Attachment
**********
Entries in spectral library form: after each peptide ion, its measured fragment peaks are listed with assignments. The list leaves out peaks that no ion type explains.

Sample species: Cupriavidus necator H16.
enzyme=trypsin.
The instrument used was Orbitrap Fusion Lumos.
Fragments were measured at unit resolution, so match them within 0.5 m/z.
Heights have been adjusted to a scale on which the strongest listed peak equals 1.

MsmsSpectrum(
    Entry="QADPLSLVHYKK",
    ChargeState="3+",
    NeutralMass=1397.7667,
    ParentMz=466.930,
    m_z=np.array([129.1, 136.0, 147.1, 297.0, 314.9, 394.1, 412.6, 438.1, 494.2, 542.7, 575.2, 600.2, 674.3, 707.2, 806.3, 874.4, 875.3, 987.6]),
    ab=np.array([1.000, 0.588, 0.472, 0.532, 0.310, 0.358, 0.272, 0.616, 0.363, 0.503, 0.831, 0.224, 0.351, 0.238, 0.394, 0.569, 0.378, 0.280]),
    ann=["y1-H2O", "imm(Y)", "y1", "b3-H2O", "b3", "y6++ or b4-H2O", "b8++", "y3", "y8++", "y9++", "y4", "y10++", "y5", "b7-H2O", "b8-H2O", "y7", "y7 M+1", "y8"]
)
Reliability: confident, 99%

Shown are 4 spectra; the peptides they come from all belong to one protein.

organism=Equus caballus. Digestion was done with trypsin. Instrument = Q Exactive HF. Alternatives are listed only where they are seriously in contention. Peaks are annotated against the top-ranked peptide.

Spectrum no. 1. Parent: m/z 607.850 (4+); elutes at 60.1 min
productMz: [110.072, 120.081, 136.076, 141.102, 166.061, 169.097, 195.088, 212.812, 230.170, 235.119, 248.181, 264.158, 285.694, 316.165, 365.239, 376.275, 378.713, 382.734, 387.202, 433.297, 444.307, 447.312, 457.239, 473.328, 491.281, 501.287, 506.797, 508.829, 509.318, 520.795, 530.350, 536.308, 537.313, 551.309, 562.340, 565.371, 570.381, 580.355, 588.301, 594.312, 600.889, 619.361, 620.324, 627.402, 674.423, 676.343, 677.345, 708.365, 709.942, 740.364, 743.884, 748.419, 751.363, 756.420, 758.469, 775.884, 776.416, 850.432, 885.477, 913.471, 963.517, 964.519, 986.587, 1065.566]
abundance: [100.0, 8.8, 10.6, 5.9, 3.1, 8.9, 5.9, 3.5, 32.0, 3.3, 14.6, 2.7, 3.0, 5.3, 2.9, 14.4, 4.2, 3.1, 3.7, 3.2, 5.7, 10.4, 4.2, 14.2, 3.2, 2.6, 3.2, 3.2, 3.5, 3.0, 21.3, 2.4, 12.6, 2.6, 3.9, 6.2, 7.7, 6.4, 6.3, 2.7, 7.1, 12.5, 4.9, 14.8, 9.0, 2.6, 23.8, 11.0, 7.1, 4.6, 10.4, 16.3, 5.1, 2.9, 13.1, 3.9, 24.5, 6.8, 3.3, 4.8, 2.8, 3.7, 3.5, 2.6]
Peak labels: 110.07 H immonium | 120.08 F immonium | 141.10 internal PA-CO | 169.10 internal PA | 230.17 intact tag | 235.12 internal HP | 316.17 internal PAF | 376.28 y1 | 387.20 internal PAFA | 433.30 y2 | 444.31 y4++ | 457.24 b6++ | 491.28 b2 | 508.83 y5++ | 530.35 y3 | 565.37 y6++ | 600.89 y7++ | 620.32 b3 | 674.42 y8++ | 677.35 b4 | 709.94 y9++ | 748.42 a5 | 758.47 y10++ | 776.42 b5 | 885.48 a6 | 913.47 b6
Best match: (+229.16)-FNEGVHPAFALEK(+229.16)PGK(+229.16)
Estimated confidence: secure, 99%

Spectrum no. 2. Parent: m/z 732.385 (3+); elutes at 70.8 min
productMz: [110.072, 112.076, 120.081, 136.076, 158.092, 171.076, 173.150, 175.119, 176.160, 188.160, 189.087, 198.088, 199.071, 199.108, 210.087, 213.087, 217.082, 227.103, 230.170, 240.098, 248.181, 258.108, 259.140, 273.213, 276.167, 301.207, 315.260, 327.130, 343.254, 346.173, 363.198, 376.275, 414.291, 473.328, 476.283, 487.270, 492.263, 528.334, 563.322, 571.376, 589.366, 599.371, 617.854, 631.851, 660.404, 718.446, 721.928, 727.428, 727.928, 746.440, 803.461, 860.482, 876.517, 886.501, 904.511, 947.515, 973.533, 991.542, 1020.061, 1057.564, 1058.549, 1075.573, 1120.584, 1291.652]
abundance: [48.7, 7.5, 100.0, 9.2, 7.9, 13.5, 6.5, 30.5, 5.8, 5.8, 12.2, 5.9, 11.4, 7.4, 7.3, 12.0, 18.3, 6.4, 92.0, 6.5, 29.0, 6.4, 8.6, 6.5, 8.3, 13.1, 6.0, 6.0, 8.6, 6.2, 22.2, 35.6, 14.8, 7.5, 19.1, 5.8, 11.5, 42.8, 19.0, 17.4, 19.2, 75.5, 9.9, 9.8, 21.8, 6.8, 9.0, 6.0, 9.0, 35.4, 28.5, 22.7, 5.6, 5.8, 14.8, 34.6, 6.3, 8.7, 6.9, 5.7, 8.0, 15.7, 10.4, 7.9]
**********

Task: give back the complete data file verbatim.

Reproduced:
Entries in spectral library form: after each peptide ion, its measured fragment peaks are listed with assignments. The list leaves out peaks that no ion type explains.

Sample species: Cupriavidus necator H16.
enzyme=trypsin.
The instrument used was Orbitrap Fusion Lumos.
Fragments were measured at unit resolution, so match them within 0.5 m/z.
Heights have been adjusted to a scale on which the strongest listed peak equals 1.

MsmsSpectrum(
    Entry="QADPLSLVHYKK",
    ChargeState="3+",
    NeutralMass=1397.7667,
    ParentMz=466.930,
    m_z=np.array([129.1, 136.0, 147.1, 297.0, 314.9, 394.1, 412.6, 438.1, 494.2, 542.7, 575.2, 600.2, 674.3, 707.2, 806.3, 874.4, 875.3, 987.6]),
    ab=np.array([1.000, 0.588, 0.472, 0.532, 0.310, 0.358, 0.272, 0.616, 0.363, 0.503, 0.831, 0.224, 0.351, 0.238, 0.394, 0.569, 0.378, 0.280]),
    ann=["y1-H2O", "imm(Y)", "y1", "b3-H2O", "b3", "y6++ or b4-H2O", "b8++", "y3", "y8++", "y9++", "y4", "y10++", "y5", "b7-H2O", "b8-H2O", "y7", "y7 M+1", "y8"]
)
Reliability: confident, 99%

Shown are 4 spectra; the peptides they come from all belong to one protein.

organism=Equus caballus. Digestion was done with trypsin. Instrument = Q Exactive HF. Alternatives are listed only where they are seriously in contention. Peaks are annotated against the top-ranked peptide.

Spectrum no. 1. Parent: m/z 607.850 (4+); elutes at 60.1 min
productMz: [110.072, 120.081, 136.076, 141.102, 166.061, 169.097, 195.088, 212.812, 230.170, 235.119, 248.181, 264.158, 285.694, 316.165, 365.239, 376.275, 378.713, 382.734, 387.202, 433.297, 444.307, 447.312, 457.239, 473.328, 491.281, 501.287, 506.797, 508.829, 509.318, 520.795, 530.350, 536.308, 537.313, 551.309, 562.340, 565.371, 570.381, 580.355, 588.301, 594.312, 600.889, 619.361, 620.324, 627.402, 674.423, 676.343, 677.345, 708.365, 709.942, 740.364, 743.884, 748.419, 751.363, 756.420, 758.469, 775.884, 776.416, 850.432, 885.477, 913.471, 963.517, 964.519, 986.587, 1065.566]
abundance: [100.0, 8.8, 10.6, 5.9, 3.1, 8.9, 5.9, 3.5, 32.0, 3.3, 14.6, 2.7, 3.0, 5.3, 2.9, 14.4, 4.2, 3.1, 3.7, 3.2, 5.7, 10.4, 4.2, 14.2, 3.2, 2.6, 3.2, 3.2, 3.5, 3.0, 21.3, 2.4, 12.6, 2.6, 3.9, 6.2, 7.7, 6.4, 6.3, 2.7, 7.1, 12.5, 4.9, 14.8, 9.0, 2.6, 23.8, 11.0, 7.1, 4.6, 10.4, 16.3, 5.1, 2.9, 13.1, 3.9, 24.5, 6.8, 3.3, 4.8, 2.8, 3.7, 3.5, 2.6]
Peak labels: 110.07 H immonium | 120.08 F immonium | 141.10 internal PA-CO | 169.10 internal PA | 230.17 intact tag | 235.12 internal HP | 316.17 internal PAF | 376.28 y1 | 387.20 internal PAFA | 433.30 y2 | 444.31 y4++ | 457.24 b6++ | 491.28 b2 | 508.83 y5++ | 530.35 y3 | 565.37 y6++ | 600.89 y7++ | 620.32 b3 | 674.42 y8++ | 677.35 b4 | 709.94 y9++ | 748.42 a5 | 758.47 y10++ | 776.42 b5 | 885.48 a6 | 913.47 b6
Best match: (+229.16)-FNEGVHPAFALEK(+229.16)PGK(+229.16)
Estimated confidence: secure, 99%

Spectrum no. 2. Parent: m/z 732.385 (3+); elutes at 70.8 min
productMz: [110.072, 112.076, 120.081, 136.076, 158.092, 171.076, 173.150, 175.119, 176.160, 188.160, 189.087, 198.088, 199.071, 199.108, 210.087, 213.087, 217.082, 227.103, 230.170, 240.098, 248.181, 258.108, 259.140, 273.213, 276.167, 301.207, 315.260, 327.130, 343.254, 346.173, 363.198, 376.275, 414.291, 473.328, 476.283, 487.270, 492.263, 528.334, 563.322, 571.376, 589.366, 599.371, 617.854, 631.851, 660.404, 718.446, 721.928, 727.428, 727.928, 746.440, 803.461, 860.482, 876.517, 886.501, 904.511, 947.515, 973.533, 991.542, 1020.061, 1057.564, 1058.549, 1075.573, 1120.584, 1291.652]
abundance: [48.7, 7.5, 100.0, 9.2, 7.9, 13.5, 6.5, 30.5, 5.8, 5.8, 12.2, 5.9, 11.4, 7.4, 7.3, 12.0, 18.3, 6.4, 92.0, 6.5, 29.0, 6.4, 8.6, 6.5, 8.3, 13.1, 6.0, 6.0, 8.6, 6.2, 22.2, 35.6, 14.8, 7.5, 19.1, 5.8, 11.5, 42.8, 19.0, 17.4, 19.2, 75.5, 9.9, 9.8, 21.8, 6.8, 9.0, 6.0, 9.0, 35.4, 28.5, 22.7, 5.6, 5.8, 14.8, 34.6, 6.3, 8.7, 6.9, 5.7, 8.0, 15.7, 10.4, 7.9]